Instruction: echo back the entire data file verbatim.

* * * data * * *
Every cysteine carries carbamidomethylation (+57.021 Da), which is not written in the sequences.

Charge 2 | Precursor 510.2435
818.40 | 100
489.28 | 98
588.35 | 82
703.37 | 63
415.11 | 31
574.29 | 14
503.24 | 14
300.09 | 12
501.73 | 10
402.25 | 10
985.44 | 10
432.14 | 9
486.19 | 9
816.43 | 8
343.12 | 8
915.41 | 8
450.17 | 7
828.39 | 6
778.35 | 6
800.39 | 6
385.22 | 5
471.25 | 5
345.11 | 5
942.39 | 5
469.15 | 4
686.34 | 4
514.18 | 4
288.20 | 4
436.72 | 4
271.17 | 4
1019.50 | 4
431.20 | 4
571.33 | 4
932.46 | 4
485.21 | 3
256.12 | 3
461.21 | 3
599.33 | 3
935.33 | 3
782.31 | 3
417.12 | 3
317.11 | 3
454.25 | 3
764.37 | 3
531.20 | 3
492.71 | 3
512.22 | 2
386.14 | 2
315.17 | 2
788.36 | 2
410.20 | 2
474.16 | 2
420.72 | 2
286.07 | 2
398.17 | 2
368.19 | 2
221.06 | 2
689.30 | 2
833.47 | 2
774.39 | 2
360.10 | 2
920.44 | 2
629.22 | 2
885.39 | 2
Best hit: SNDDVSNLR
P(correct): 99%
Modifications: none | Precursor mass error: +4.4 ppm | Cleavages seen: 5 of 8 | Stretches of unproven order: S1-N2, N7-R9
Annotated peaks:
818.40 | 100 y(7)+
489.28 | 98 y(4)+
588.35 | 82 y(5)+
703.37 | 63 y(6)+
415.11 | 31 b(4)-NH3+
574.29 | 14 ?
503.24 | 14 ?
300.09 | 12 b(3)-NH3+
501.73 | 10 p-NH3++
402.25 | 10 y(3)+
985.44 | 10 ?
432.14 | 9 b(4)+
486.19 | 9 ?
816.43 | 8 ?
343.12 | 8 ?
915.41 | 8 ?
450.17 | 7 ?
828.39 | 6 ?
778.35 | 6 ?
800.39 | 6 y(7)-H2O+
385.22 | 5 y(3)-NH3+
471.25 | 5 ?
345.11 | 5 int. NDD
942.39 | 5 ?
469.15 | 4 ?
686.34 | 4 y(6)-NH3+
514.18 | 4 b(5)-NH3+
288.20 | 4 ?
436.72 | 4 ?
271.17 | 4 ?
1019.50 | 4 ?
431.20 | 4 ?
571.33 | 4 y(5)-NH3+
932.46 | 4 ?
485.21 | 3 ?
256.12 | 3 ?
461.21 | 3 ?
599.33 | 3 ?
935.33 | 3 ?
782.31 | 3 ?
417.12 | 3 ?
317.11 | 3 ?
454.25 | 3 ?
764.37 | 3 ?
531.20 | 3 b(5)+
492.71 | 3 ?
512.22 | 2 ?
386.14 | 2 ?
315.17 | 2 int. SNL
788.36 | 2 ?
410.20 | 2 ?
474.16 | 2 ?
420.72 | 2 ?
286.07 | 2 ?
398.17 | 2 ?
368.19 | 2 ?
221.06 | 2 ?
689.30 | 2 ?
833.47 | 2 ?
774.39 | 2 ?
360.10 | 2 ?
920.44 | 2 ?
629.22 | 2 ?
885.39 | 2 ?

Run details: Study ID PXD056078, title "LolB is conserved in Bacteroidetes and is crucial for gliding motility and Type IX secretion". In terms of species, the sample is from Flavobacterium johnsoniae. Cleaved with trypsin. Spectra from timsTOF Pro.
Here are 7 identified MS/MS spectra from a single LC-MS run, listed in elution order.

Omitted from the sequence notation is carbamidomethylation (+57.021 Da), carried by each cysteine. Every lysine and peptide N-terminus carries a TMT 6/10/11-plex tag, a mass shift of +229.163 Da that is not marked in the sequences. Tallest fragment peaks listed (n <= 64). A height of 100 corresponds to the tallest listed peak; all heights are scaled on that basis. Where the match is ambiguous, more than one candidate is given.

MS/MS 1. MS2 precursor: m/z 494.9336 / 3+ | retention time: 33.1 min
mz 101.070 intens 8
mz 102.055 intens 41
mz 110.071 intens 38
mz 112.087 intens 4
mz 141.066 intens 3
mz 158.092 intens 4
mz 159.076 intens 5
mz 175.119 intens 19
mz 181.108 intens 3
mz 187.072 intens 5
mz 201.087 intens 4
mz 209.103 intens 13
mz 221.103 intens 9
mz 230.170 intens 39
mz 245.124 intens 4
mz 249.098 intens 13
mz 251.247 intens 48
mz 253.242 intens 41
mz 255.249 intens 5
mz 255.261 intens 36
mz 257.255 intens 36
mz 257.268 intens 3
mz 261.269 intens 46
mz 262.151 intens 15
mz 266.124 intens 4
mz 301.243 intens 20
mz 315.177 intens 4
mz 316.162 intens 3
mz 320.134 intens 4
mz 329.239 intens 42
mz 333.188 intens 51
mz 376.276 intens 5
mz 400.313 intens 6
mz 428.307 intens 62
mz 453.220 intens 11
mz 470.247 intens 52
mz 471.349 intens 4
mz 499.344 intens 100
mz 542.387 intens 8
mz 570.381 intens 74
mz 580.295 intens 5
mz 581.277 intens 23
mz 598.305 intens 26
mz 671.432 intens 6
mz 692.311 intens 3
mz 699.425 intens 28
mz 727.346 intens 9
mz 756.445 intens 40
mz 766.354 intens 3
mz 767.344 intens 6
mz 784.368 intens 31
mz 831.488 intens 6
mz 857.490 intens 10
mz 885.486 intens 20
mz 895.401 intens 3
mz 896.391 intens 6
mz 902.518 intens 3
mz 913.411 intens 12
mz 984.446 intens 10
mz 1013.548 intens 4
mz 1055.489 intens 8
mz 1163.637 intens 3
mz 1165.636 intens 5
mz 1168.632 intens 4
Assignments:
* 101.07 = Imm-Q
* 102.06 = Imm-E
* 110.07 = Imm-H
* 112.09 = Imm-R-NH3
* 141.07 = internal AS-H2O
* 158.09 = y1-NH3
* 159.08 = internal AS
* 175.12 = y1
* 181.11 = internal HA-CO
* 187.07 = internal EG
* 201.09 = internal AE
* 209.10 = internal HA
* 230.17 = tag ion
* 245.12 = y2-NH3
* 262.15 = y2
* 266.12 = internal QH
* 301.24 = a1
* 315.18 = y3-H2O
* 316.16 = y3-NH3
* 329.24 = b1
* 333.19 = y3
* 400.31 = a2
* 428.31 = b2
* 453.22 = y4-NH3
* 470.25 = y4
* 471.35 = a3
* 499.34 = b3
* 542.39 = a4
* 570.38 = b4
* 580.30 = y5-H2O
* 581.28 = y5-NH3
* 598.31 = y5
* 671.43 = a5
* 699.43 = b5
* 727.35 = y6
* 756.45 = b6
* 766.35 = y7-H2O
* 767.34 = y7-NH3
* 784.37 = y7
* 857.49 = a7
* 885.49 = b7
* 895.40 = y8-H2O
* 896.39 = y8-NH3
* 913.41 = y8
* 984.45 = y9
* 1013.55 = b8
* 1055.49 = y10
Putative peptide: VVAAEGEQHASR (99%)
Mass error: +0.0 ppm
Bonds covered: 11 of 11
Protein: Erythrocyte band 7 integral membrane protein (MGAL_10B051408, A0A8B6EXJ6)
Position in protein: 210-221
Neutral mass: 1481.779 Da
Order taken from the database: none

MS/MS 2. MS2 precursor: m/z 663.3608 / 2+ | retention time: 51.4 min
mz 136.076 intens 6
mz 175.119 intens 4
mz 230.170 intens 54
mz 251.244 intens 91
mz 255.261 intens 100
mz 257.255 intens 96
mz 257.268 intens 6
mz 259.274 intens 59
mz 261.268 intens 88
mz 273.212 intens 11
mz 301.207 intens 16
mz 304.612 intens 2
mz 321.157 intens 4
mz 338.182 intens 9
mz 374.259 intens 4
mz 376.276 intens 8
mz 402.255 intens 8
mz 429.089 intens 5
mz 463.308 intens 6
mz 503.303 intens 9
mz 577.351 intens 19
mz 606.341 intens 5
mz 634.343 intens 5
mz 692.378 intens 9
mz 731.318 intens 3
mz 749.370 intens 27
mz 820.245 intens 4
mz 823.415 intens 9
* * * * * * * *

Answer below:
Every cysteine carries carbamidomethylation (+57.021 Da), which is not written in the sequences.

Charge 2 | Precursor 510.2435
818.40 | 100
489.28 | 98
588.35 | 82
703.37 | 63
415.11 | 31
574.29 | 14
503.24 | 14
300.09 | 12
501.73 | 10
402.25 | 10
985.44 | 10
432.14 | 9
486.19 | 9
816.43 | 8
343.12 | 8
915.41 | 8
450.17 | 7
828.39 | 6
778.35 | 6
800.39 | 6
385.22 | 5
471.25 | 5
345.11 | 5
942.39 | 5
469.15 | 4
686.34 | 4
514.18 | 4
288.20 | 4
436.72 | 4
271.17 | 4
1019.50 | 4
431.20 | 4
571.33 | 4
932.46 | 4
485.21 | 3
256.12 | 3
461.21 | 3
599.33 | 3
935.33 | 3
782.31 | 3
417.12 | 3
317.11 | 3
454.25 | 3
764.37 | 3
531.20 | 3
492.71 | 3
512.22 | 2
386.14 | 2
315.17 | 2
788.36 | 2
410.20 | 2
474.16 | 2
420.72 | 2
286.07 | 2
398.17 | 2
368.19 | 2
221.06 | 2
689.30 | 2
833.47 | 2
774.39 | 2
360.10 | 2
920.44 | 2
629.22 | 2
885.39 | 2
Best hit: SNDDVSNLR
P(correct): 99%
Modifications: none | Precursor mass error: +4.4 ppm | Cleavages seen: 5 of 8 | Stretches of unproven order: S1-N2, N7-R9
Annotated peaks:
818.40 | 100 y(7)+
489.28 | 98 y(4)+
588.35 | 82 y(5)+
703.37 | 63 y(6)+
415.11 | 31 b(4)-NH3+
574.29 | 14 ?
503.24 | 14 ?
300.09 | 12 b(3)-NH3+
501.73 | 10 p-NH3++
402.25 | 10 y(3)+
985.44 | 10 ?
432.14 | 9 b(4)+
486.19 | 9 ?
816.43 | 8 ?
343.12 | 8 ?
915.41 | 8 ?
450.17 | 7 ?
828.39 | 6 ?
778.35 | 6 ?
800.39 | 6 y(7)-H2O+
385.22 | 5 y(3)-NH3+
471.25 | 5 ?
345.11 | 5 int. NDD
942.39 | 5 ?
469.15 | 4 ?
686.34 | 4 y(6)-NH3+
514.18 | 4 b(5)-NH3+
288.20 | 4 ?
436.72 | 4 ?
271.17 | 4 ?
1019.50 | 4 ?
431.20 | 4 ?
571.33 | 4 y(5)-NH3+
932.46 | 4 ?
485.21 | 3 ?
256.12 | 3 ?
461.21 | 3 ?
599.33 | 3 ?
935.33 | 3 ?
782.31 | 3 ?
417.12 | 3 ?
317.11 | 3 ?
454.25 | 3 ?
764.37 | 3 ?
531.20 | 3 b(5)+
492.71 | 3 ?
512.22 | 2 ?
386.14 | 2 ?
315.17 | 2 int. SNL
788.36 | 2 ?
410.20 | 2 ?
474.16 | 2 ?
420.72 | 2 ?
286.07 | 2 ?
398.17 | 2 ?
368.19 | 2 ?
221.06 | 2 ?
689.30 | 2 ?
833.47 | 2 ?
774.39 | 2 ?
360.10 | 2 ?
920.44 | 2 ?
629.22 | 2 ?
885.39 | 2 ?

Run details: Study ID PXD056078, title "LolB is conserved in Bacteroidetes and is crucial for gliding motility and Type IX secretion". In terms of species, the sample is from Flavobacterium johnsoniae. Cleaved with trypsin. Spectra from timsTOF Pro.
Here are 7 identified MS/MS spectra from a single LC-MS run, listed in elution order.

Omitted from the sequence notation is carbamidomethylation (+57.021 Da), carried by each cysteine. Every lysine and peptide N-terminus carries a TMT 6/10/11-plex tag, a mass shift of +229.163 Da that is not marked in the sequences. Tallest fragment peaks listed (n <= 64). A height of 100 corresponds to the tallest listed peak; all heights are scaled on that basis. Where the match is ambiguous, more than one candidate is given.

MS/MS 1. MS2 precursor: m/z 494.9336 / 3+ | retention time: 33.1 min
mz 101.070 intens 8
mz 102.055 intens 41
mz 110.071 intens 38
mz 112.087 intens 4
mz 141.066 intens 3
mz 158.092 intens 4
mz 159.076 intens 5
mz 175.119 intens 19
mz 181.108 intens 3
mz 187.072 intens 5
mz 201.087 intens 4
mz 209.103 intens 13
mz 221.103 intens 9
mz 230.170 intens 39
mz 245.124 intens 4
mz 249.098 intens 13
mz 251.247 intens 48
mz 253.242 intens 41
mz 255.249 intens 5
mz 255.261 intens 36
mz 257.255 intens 36
mz 257.268 intens 3
mz 261.269 intens 46
mz 262.151 intens 15
mz 266.124 intens 4
mz 301.243 intens 20
mz 315.177 intens 4
mz 316.162 intens 3
mz 320.134 intens 4
mz 329.239 intens 42
mz 333.188 intens 51
mz 376.276 intens 5
mz 400.313 intens 6
mz 428.307 intens 62
mz 453.220 intens 11
mz 470.247 intens 52
mz 471.349 intens 4
mz 499.344 intens 100
mz 542.387 intens 8
mz 570.381 intens 74
mz 580.295 intens 5
mz 581.277 intens 23
mz 598.305 intens 26
mz 671.432 intens 6
mz 692.311 intens 3
mz 699.425 intens 28
mz 727.346 intens 9
mz 756.445 intens 40
mz 766.354 intens 3
mz 767.344 intens 6
mz 784.368 intens 31
mz 831.488 intens 6
mz 857.490 intens 10
mz 885.486 intens 20
mz 895.401 intens 3
mz 896.391 intens 6
mz 902.518 intens 3
mz 913.411 intens 12
mz 984.446 intens 10
mz 1013.548 intens 4
mz 1055.489 intens 8
mz 1163.637 intens 3
mz 1165.636 intens 5
mz 1168.632 intens 4
Assignments:
* 101.07 = Imm-Q
* 102.06 = Imm-E
* 110.07 = Imm-H
* 112.09 = Imm-R-NH3
* 141.07 = internal AS-H2O
* 158.09 = y1-NH3
* 159.08 = internal AS
* 175.12 = y1
* 181.11 = internal HA-CO
* 187.07 = internal EG
* 201.09 = internal AE
* 209.10 = internal HA
* 230.17 = tag ion
* 245.12 = y2-NH3
* 262.15 = y2
* 266.12 = internal QH
* 301.24 = a1
* 315.18 = y3-H2O
* 316.16 = y3-NH3
* 329.24 = b1
* 333.19 = y3
* 400.31 = a2
* 428.31 = b2
* 453.22 = y4-NH3
* 470.25 = y4
* 471.35 = a3
* 499.34 = b3
* 542.39 = a4
* 570.38 = b4
* 580.30 = y5-H2O
* 581.28 = y5-NH3
* 598.31 = y5
* 671.43 = a5
* 699.43 = b5
* 727.35 = y6
* 756.45 = b6
* 766.35 = y7-H2O
* 767.34 = y7-NH3
* 784.37 = y7
* 857.49 = a7
* 885.49 = b7
* 895.40 = y8-H2O
* 896.39 = y8-NH3
* 913.41 = y8
* 984.45 = y9
* 1013.55 = b8
* 1055.49 = y10
Putative peptide: VVAAEGEQHASR (99%)
Mass error: +0.0 ppm
Bonds covered: 11 of 11
Protein: Erythrocyte band 7 integral membrane protein (MGAL_10B051408, A0A8B6EXJ6)
Position in protein: 210-221
Neutral mass: 1481.779 Da
Order taken from the database: none

MS/MS 2. MS2 precursor: m/z 663.3608 / 2+ | retention time: 51.4 min
mz 136.076 intens 6
mz 175.119 intens 4
mz 230.170 intens 54
mz 251.244 intens 91
mz 255.261 intens 100
mz 257.255 intens 96
mz 257.268 intens 6
mz 259.274 intens 59
mz 261.268 intens 88
mz 273.212 intens 11
mz 301.207 intens 16
mz 304.612 intens 2
mz 321.157 intens 4
mz 338.182 intens 9
mz 374.259 intens 4
mz 376.276 intens 8
mz 402.255 intens 8
mz 429.089 intens 5
mz 463.308 intens 6
mz 503.303 intens 9
mz 577.351 intens 19
mz 606.341 intens 5
mz 634.343 intens 5
mz 692.378 intens 9
mz 731.318 intens 3
mz 749.370 intens 27
mz 820.245 intens 4
mz 823.415 intens 9